The Joslin Diabetes Center hosted their first Type 1 Diabetes (T1D) Symposium on May 6 at the Harvard School of Medicine. Titled “Challenges and Opportunities in Type 1 Diabetes Research” there was an impressive group of speakers on a range of Type 1 research.
The presentations were fascinating. Seeing the eager interchange between speakers was particularly encouraging. I left with a renewed confidence in the quality of work being accomplished and hope for success in taming T1D. Maybe my most significant take away was to recognize the passion that the researches have is akin to what we as parents of Type 1 kids feel. Those passions can come together when those of us living with T1D help support this work directly and through our elected government’s programs.
There were presentations on the autoimmune attack. Obviously understanding the autoimmune process is critical in being creative about how to stop that attack. I found it amusing that the process was referred to as an “insult” to the beta cells. Makes me want to tell the beta cells to man up and take a little flack. Apparently it isn’t that easy.
We were shown detailed images of how the macrophages attack beta cells. One point that stuck with me was that the autoimmune attack may come in waves over a long period. This suggest that a treatment that mitigates the autoimmune process would need to also be in the body for a long period, be effective when there was a periodic attack on the pancreas and the rest of the time not harmful to other immune processes between those rounds of beta cell insults.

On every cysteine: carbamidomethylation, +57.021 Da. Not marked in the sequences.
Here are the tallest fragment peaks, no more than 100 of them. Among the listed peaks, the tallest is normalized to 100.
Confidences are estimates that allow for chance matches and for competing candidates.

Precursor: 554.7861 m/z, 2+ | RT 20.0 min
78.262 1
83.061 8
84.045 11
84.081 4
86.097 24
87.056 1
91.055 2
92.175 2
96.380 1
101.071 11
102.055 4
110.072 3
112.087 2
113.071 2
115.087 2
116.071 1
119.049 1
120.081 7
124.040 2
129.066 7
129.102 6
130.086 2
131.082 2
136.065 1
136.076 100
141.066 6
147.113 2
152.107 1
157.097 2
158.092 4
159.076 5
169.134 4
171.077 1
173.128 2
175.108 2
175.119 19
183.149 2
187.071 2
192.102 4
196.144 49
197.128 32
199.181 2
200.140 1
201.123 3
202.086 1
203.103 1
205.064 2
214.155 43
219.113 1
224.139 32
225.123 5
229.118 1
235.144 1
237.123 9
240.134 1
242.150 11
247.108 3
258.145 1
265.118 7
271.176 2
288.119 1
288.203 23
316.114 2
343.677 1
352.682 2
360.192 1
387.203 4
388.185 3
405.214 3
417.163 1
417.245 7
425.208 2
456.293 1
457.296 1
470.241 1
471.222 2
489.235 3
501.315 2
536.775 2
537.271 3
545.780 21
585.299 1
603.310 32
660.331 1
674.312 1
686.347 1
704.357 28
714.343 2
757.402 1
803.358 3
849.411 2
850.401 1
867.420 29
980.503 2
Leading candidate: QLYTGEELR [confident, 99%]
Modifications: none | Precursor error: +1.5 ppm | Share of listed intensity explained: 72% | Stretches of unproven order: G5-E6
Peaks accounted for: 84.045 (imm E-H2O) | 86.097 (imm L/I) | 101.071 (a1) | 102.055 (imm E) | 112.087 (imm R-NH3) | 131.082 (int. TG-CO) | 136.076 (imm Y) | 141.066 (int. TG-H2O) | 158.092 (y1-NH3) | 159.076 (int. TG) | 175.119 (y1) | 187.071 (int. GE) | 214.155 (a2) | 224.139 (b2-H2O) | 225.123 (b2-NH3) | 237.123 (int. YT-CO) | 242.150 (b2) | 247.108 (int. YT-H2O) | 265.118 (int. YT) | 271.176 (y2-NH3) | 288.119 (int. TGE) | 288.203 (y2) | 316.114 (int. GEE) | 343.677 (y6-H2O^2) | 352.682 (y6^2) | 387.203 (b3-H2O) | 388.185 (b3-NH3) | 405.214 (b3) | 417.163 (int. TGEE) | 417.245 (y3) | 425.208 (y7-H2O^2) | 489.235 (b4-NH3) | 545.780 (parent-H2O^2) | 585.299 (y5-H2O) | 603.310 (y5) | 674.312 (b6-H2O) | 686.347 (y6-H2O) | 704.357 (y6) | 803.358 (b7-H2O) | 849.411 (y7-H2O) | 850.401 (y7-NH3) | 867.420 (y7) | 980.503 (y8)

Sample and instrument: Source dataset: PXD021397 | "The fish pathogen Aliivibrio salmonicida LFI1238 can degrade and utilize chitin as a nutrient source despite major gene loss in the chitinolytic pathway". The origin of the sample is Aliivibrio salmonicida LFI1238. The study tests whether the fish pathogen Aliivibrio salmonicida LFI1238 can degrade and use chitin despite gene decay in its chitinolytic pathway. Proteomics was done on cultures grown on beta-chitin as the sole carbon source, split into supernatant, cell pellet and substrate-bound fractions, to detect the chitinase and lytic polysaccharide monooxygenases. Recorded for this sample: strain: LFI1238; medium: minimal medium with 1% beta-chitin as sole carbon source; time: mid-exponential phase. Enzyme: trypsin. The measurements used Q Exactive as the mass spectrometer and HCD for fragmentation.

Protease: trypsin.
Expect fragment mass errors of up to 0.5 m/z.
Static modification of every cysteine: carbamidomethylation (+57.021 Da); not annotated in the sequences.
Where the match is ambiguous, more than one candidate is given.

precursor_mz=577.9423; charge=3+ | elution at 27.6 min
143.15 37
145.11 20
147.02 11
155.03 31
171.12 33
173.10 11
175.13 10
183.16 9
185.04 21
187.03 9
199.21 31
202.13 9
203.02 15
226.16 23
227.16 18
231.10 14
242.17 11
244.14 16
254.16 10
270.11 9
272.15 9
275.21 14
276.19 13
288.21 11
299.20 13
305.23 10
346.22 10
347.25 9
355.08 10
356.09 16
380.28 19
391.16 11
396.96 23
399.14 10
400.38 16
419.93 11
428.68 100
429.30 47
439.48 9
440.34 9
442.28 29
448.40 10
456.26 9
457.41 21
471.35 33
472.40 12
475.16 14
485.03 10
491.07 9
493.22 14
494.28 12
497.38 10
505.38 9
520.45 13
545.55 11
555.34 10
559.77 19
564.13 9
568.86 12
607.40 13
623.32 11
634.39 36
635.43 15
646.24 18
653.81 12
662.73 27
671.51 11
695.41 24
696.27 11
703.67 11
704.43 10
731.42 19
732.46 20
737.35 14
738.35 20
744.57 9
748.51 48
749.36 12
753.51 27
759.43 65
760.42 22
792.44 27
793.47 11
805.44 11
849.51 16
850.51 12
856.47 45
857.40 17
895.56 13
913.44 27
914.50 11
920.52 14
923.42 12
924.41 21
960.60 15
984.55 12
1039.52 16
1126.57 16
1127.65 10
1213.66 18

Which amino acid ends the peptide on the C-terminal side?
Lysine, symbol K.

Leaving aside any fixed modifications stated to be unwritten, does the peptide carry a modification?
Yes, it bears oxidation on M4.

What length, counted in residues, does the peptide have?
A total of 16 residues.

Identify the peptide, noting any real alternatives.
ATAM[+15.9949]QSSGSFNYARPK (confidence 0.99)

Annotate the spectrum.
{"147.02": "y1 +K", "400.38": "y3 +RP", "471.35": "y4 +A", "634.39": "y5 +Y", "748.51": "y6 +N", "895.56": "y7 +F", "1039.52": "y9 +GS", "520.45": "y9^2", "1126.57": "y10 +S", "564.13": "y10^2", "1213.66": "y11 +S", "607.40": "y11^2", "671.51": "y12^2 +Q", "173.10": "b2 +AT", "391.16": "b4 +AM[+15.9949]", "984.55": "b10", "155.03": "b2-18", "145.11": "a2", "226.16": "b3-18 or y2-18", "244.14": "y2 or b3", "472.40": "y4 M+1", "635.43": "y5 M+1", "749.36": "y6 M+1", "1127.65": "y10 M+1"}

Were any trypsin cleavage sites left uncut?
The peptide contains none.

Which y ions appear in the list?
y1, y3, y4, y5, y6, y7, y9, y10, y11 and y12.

Other presenters spoke on growing new beta cells. It seems that people must do so. Almost all of Joslin’s 50 year medalist, those folks with 50+ years of type 1, who donated their pancreas posthumously for research had functioning beta cells. So beta cells either last a lifetime or, more likely, they can regenerate. As one presentation discussed beta cells pretty much suck at reproducing. Ok that isn’t *exactly* how it was said but you get the idea. There is a small host of inhibitors of cell reproduction hanging out in beta cells. The good news is researcher knows they are there and maybe how to inhibit the inhibition. The closing presentation was on betatrophin which may help beta cells suck less at reproducing.
Ed Damiano gave a presentation on progress towards a dual hormone artificial pancreas. He made a convincing case for the need for both insulin and glucagon as part of the system. He brought both the passion of a researcher and a dad to the table. It is not that he wants his son wearing a bionic pancreas, it is not the final solution. A cure is. Ed was humble, his research may give kids, like his, a better life while the search continues for a cure.
That humility was clear throughout the symposium. This was not a day of headlines we so often see blazing about cures but humble presentations that were as much about what researchers didn’t know, as what had been discovered. Accompanying that was a clear desire, often expressed from the podium in reply to questions, to work with other and bring separate efforts together to perhaps jointly find what had not yet been found separately.
It was a privilege to be there and being somewhat overwhelmed by the individuals giving presentations and asking questions. I can think of little that would have improved the day. Well, other than a cure.
My thanks to the Joslin Diabetes Center for extending me an invitation to attend as a member of the diabetes online community. Thanks also to Joslin’s co-sponsor, the Leona M. and Harry B. Helmsley Charitable Trust.